Have you ever thought of the worst crisis that the children faced in the last 100 years? Well, the UNICEF in its 75 years of history thinks that COVID 19 is the worst crisis that the children faced in an unprecedented scale.
In its report Preventing a lost decade: Urgent action to reverse the devastating impact of COVID-19 on children and young people, the UNICEF has detailed about the various ways in which COVID-19 is challenging decades of progress on key childhood challenges such as poverty, health, access to education, nutrition, child protection and mental well-being.
Two years into the pandemic, the UN Agency says that COVID-19 continued to deepen increasing poverty, entrenching inequality and threatening the rights of children at previously unseen levels.
Noting that multiple crises are now threatening the hard fought gains for children, UNICEF Executive Director Henrietta Fore in the forward said, “Throughout our history, UNICEF has helped to shape healthier and safer environments for children across the globe, with great results for millions. These gains are now at risk. The COVID-19 pandemic has been the biggest threat to progress for children in our 75-year history. While the number of children who are hungry, out of school, abused, living in poverty or forced into marriage is going up, the number of children with access to health care, vaccines, sufficient food and essential services is going down. In a year in which we should be looking forward, we are going backward.”
The report mentioned that 100 million more children have fallen into poverty in less than two years. It was a 10 per cent increase since 2019. The report stated that it would take seven to eight years to recover and return to pre-COVID-19 child poverty levels.
Moreover, the UNICEF points out that the deep disparity in recovery from the pandemic is widening the gap between richer and poorer countries. “While richer countries are recovering, poorer countries are saddled with debt and development gains are falling behind. The poverty rate continues to rise in low-income countries and least developed countries,” the report said.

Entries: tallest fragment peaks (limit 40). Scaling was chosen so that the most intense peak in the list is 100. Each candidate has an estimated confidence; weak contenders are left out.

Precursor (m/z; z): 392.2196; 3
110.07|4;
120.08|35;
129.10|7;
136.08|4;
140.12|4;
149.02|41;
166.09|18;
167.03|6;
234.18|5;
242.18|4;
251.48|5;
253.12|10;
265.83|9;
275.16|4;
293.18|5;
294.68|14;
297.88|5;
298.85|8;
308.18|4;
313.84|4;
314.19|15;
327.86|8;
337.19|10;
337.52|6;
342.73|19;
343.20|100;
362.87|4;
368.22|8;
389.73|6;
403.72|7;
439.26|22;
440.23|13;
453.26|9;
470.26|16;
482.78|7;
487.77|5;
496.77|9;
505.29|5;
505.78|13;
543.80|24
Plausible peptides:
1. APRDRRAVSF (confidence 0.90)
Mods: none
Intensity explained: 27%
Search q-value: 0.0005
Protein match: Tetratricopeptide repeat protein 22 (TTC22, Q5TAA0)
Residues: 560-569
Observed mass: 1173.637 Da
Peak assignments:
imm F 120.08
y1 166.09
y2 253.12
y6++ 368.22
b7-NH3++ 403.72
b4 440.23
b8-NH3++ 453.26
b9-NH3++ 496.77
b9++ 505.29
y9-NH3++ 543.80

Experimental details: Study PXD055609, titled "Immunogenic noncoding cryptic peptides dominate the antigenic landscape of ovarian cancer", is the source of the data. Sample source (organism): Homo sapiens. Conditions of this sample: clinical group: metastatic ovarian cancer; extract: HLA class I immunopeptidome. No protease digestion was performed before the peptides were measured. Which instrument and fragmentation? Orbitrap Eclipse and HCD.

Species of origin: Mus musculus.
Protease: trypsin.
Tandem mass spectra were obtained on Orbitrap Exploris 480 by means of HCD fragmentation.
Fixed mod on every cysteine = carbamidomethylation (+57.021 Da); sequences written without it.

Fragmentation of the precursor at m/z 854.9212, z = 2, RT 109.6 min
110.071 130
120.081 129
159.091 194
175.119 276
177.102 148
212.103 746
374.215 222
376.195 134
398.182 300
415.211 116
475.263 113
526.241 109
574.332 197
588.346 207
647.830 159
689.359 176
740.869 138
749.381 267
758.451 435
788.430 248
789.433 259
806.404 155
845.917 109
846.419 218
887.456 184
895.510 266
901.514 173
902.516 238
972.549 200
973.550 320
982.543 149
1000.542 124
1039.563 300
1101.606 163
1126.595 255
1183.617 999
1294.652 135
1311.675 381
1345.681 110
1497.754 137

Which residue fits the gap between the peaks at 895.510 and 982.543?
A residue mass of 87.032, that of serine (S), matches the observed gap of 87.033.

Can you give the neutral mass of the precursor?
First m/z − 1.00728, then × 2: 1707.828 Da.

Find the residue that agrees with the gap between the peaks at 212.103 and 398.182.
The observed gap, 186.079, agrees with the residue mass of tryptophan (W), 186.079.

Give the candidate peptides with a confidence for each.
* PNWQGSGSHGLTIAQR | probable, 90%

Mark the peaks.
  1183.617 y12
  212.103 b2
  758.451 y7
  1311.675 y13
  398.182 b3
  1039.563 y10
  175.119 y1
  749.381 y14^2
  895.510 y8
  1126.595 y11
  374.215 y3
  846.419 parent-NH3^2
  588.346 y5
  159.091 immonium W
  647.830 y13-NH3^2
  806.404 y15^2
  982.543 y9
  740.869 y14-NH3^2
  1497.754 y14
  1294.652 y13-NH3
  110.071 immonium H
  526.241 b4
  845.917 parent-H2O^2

Stressing that the world stood at a crossroads, the UNICEF report said the world need to decide to either protect or expand the gains made for child rights over years, or suffer the consequences
of reversed progress and a lost decade for today’s children and young people, which will be felt by all of us, everywhere.
In 2020, over 23 million children missed essential vaccines – an increase of nearly 4 million from 2019, and the highest number since 2009. Moreover, when the COVID was at its peak, more than 1.5 billion students were out of school due to nationwide shutdowns. Further, the report also notes that mental health conditions affected more than 13 per cent of adolescents aged 10–19 worldwide. Globally, 426 million children – nearly 1 in 5 – live in conflict zones that are becoming more intense and taking heavier toll on civilians, disproportionally affecting children. With respect to malnutrition, 50 million children suffer from wasting, the most life-threatening form of malnutrition.
The report states that about one billion children live in countries that are at an extremely high risk’ from the impacts of climate change. It also said that more than 82 million people worldwide were forcibly displaced last year.
In a bid to recover and re-imagine the future of every child, UNICEF has called for;
- Investing in social protection human capital and spending for an inclusive and resilient recovery:
Ensuring fair and equitable access to COVID-19 vaccines
Protecting children from deadly but treatable diseases
Reversing the child nutrition crisis
- Resuming in-person learning and improve quality education for every child
- Investing in the mental health and well-being of children and young people
- Consigning famine and food insecurity to history
- Taking urgent action to protect children from climate change and slow the devastating rise in global temperatures
Reimagining disaster spending
- Redoubling efforts to protect children in war